Glasses can also interfere with the fit of headphones. Since over-ears, and on-ears rest on the frame of your glasses, this could affect the comfort and quality of your seal. No worries though, you can still find a good fit, and we tested all of our headphones with at least one person who wears glasses.

Don’t underestimate ear tips either.

Most ear tips are made from silicone, rubber, or foam. Each has its trade-offs. Foam tips are generally considered the most comfortable and effective at getting a quality seal because they’re better at molding to the ears. The downside is they are more expensive. If you’d like to try foam tips, we recommend the highly rated Comply foam tips. In addition, some tips come with flanges (layers that sit on top of each other). Flanges can provide better sound quality through noise isolation, but will be less comfortable. Lastly, you can also attach ear hooks or wingtips to many earpieces to improve your fit. Custom tips provide the best fit out of all the options, but they can start at $150. Like headphone style, it really comes down to personal preference. Whatever is most comfortable for you will always be the best choice.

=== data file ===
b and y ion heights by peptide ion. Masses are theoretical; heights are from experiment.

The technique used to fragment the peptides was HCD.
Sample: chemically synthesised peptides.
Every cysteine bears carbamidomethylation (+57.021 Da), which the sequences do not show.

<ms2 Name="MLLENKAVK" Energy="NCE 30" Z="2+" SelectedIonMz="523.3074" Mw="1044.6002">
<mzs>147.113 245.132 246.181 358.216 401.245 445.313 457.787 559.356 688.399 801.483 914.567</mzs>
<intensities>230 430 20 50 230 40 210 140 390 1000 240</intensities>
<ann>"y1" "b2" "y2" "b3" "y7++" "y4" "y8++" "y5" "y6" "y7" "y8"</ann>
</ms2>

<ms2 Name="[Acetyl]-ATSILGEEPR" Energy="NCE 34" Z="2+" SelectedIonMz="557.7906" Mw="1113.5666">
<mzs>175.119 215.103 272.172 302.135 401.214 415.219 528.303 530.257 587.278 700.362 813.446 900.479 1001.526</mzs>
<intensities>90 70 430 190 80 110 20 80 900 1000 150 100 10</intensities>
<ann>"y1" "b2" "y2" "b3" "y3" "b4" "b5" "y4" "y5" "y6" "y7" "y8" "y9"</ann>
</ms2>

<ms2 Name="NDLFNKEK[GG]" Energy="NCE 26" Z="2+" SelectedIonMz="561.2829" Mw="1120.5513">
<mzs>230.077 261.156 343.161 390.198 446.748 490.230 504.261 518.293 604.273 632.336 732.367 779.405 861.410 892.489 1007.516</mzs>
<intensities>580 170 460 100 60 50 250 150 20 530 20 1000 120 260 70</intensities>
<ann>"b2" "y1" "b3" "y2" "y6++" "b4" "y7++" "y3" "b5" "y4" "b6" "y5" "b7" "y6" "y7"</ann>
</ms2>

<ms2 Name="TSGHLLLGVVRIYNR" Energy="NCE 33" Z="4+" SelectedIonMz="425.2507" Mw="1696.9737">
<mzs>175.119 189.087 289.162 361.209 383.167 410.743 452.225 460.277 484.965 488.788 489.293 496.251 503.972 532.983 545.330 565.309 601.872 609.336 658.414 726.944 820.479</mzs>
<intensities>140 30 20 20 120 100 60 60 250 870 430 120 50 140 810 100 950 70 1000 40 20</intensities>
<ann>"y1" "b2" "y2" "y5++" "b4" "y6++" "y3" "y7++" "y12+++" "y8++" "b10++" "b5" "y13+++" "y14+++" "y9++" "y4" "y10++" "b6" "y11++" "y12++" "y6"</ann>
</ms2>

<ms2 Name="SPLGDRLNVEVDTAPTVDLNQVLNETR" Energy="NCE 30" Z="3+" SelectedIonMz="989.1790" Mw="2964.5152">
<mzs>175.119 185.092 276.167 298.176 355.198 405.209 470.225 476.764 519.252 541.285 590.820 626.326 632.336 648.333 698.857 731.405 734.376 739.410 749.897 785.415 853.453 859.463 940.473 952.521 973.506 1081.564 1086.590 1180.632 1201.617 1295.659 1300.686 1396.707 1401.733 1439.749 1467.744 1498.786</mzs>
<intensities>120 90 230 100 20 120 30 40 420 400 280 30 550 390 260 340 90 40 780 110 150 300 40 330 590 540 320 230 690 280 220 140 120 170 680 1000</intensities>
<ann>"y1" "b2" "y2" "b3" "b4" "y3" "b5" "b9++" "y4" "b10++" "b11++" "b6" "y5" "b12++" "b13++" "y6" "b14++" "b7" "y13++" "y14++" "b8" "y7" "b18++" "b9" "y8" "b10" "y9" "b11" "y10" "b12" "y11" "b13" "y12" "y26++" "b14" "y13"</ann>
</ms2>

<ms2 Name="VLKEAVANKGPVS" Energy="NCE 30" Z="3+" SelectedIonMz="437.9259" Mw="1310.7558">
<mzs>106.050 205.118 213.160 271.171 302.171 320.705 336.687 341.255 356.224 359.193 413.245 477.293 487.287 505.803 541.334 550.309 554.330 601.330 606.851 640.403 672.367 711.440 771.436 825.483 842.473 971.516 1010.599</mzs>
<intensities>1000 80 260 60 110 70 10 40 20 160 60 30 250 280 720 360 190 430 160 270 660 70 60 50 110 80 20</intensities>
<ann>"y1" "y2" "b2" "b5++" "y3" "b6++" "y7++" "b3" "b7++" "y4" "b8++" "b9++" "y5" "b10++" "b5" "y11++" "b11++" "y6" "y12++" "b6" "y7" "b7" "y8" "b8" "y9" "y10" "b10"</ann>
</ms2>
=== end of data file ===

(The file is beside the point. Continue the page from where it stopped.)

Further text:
What about aptX or AAC?

A few of our contenders, like the Bowers & Wilkins P7 and Beats Solo 3, advertise aptX and AAC support, respectively. If you’re like us, you’ll have one question: What does this technical gibberish mean? In simple terms, aptX and AAC are more effective ways of compressing audio data compared to the well-known MP3 format. More effective compression means that less sound quality is lost. AAC is supported across a wide variety of phones and other audio equipment, while aptX is being pitched as improving sound quality on wireless devices in particular, like Bluetooth headphones. Both the headphones and audio devices must support AAC or aptX in order for you to get the benefits. Heads up, iPhones don’t support aptX but will support AAC.

Do you need aptX or AAC? Not really. Our experts told us they will improve sound quality, but again, most listeners won’t be able to notice unless they sit down and focus. Sound quality also depends on other factors such as build quality and audio format. A pair of headphones could have aptX, but still sound worse than headphones without it. Case in point, the Sennheiser HD-1 M2 AEBT are aptX-compatible but don’t sound as good as the Bose QuietComfort 35 which are not aptX-compatible. The headphone world is complicated, but we did our best to make sure choosing a pair doesn’t have to be.

The Best Bluetooth Headphones: Summed Up

Bluetooth Headphones The Best
Bose QuietComfort 35 Over-Ears
Jabra Move On-Ears
BeatsX In-Ears
Apple AirPods True Wireless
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Published by Moe Abdallah

Passionate about digital innovation and technology. Digital Marketing Geek. Gamer.